This month sees the release of new Michael Caine film Youth — which is thankfully one of the veteran Londoner’s better films. His performance as a conductor living out a bittersweet retirement in Switzerland has deservedly garnered great reviews and scooped several awards (though scandalously no Oscar nomination).
So while he’s on form, we thought it a good time to look back at the career of Rotherhithe’s Maurice Micklewhite (as was). There have been some era-defining performances as well as some proper shockers, the weird thing being that sometimes it’s hard to tell which is which. So here’s our guide to the very best and the bloody worst of Sir Michael Caine.
The Very Best
Oscars: Caine has been nominated six times and won twice as Best Supporting Actor. His first was in 1987 for playing a pretentious accountant who hankers after his wife’s sister in one of Woody Allen’s better social comedies Hannah And Her Sisters. His second was for his warm-hearted abortionist, if you can imagine such a thing, in 1999’s The Cider House Rules.
Not shouting: For our money, Caine’s finest performance has been as a journalist adrift in pre-war Vietnam in The Quiet American. The opening features little more than Caine whispering Graham Greene’s sublime prose, but it’s utterly hypnotic and after watching it you may well find yourself unconsciously booking a flight to Saigon.
Getting drunk: One of Caine’s most memorable performances was in Educating Rita, where he was so convincing as a soused English professor you could practically smell his whisky breath. In fact, many of his greatest moments have included a bottle within easy reach. As Caine once remarked: “The best research for playing a drunk is being a British actor for 20 years.”
The nerdy superspy: Caine’s break-out role was as unlikely secret agent Harry Palmer in 60s classic The Ipcress File. He managed to look as cool as the Cold War itself despite wearing a beige rain mac and NHS-specs as he stumbled towards the mysterious manila folder of the title. He reprised the character in four diminishingly interesting sequels, then enjoyed sending himself up as Austin Powers’ dad in Goldmember.
Being a nasty bastard: Never shy of playing cruel or cold-hearted, some of Caine’s best characters have been his meanest. In Mona Lisa, he is a truly rancid crime boss, while in Get Carter, his revenge mission up north allows him to do unspeakable things to the Geordies. He’s also spun comedy gold from his dark side, such as his Scrooge in The Muppets Christmas Carol or the oily conman in Dirty Rotten Scoundrels, especially when posing as Dr Emil Schaffhausen and teaching Steve Martin a lesson:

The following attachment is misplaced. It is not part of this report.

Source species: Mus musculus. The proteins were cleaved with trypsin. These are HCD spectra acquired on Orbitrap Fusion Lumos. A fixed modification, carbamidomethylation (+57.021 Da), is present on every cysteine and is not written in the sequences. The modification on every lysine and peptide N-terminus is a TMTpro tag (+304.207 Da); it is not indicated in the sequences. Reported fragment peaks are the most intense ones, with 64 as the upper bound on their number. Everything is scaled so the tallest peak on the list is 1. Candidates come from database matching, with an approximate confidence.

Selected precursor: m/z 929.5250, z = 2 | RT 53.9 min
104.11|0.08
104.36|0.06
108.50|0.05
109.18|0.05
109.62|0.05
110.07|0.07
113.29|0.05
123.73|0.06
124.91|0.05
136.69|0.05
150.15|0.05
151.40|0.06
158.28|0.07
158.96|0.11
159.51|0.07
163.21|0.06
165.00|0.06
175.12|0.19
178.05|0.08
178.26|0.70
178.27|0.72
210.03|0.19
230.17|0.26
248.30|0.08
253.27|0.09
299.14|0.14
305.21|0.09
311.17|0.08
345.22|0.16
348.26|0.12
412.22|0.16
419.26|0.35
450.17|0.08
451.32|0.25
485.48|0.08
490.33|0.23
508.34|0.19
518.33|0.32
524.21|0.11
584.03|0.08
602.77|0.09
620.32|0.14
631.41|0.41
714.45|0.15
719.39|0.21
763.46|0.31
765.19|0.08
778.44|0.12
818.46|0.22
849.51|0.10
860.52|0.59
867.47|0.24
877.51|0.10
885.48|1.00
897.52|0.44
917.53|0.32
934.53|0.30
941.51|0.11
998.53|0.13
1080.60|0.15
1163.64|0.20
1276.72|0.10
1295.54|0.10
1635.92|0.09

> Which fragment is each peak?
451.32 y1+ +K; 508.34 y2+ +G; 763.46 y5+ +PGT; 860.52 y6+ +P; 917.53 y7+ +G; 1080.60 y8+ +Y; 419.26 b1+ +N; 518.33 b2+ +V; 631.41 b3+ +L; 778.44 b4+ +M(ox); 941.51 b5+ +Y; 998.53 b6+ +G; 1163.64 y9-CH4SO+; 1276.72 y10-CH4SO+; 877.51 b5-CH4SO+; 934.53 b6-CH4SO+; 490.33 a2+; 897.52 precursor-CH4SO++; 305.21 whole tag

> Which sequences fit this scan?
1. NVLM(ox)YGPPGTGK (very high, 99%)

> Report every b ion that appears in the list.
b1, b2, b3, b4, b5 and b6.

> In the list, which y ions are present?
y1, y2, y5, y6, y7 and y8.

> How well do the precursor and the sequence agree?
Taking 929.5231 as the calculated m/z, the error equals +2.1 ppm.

The Nolan Years: After a prolonged spell in the cinematic wilderness, Caine was rediscovered by Christopher Nolan who put him in every film he’s made since Batman Begins. He’s been terrific in them all, even making Bruce Wayne’s butler seem like a worthwhile part. We hope he’s also got a plum role in Nolan’s just-announced Dunkirk, about the evacuation of British soldiers during the second world war, which would nicely tie Caine’s career back to the all-star war epics he made early in his career.
The Bloody Worst
American accents: Caine has great range, but he’s never been very adept at shedding his natural Cockney. So be prepared to gnaw on most of your fist as you watch him trying to do Texan (at least that’s what we think he’s trying to do) in Hurry Sundown. And if that’s not enough, here he is getting as mad as hell in the Steven Segal directed eco-actioner On Deadly Ground (probably because he’s in it) and he's not much happier here either:
Dangerous creatures: Say what you want about the crappier flicks Caine’s wound up in, you can never accuse him of not bothering. In The Swarm he’s impressively furious throughout as he tries to deal with killer bees surging across America (see clip below). Then in Jaws The Revenge he manages to pull off one of the best worst apparent death scenes as a psychotic great white shark comes straight for him. Caine later commented: “I have never seen the film, but by all accounts it was terrible. However, I have seen the house that it built, and it is terrific.”
The bottom of the barrel: It’s hard to be definitive about the very worst Michael Caine film since there are a few too many stinkers to choose from. We will suggest however that it’s hard to beat Michael Winner’s dog’s dinner of a comedy, the ironically-titled Bullseye! Here Caine competes with Roger Moore for the dishonours in a farce so unfunny, it’s practically a horror.
Playing himself: It turns out everyone can do a My Cocaine impression apart from the man himself.
Letting Jude Law play him: It’s still a mystery why Law insisted on trying to be Caine in two excruciating cover version performances: Sleuth and Alfie. Together they make up a charmless offensive that should be left rotting from a gibbet as a warning to cocky young actors. Here you can compare Caine in London making a philanderer seem quietly tragic and then the man who would be Caine floundering as he tries to comprehend what it’s all about.
If you have any other suggestions for his other greatest and grisliest films, let us know in the comments below.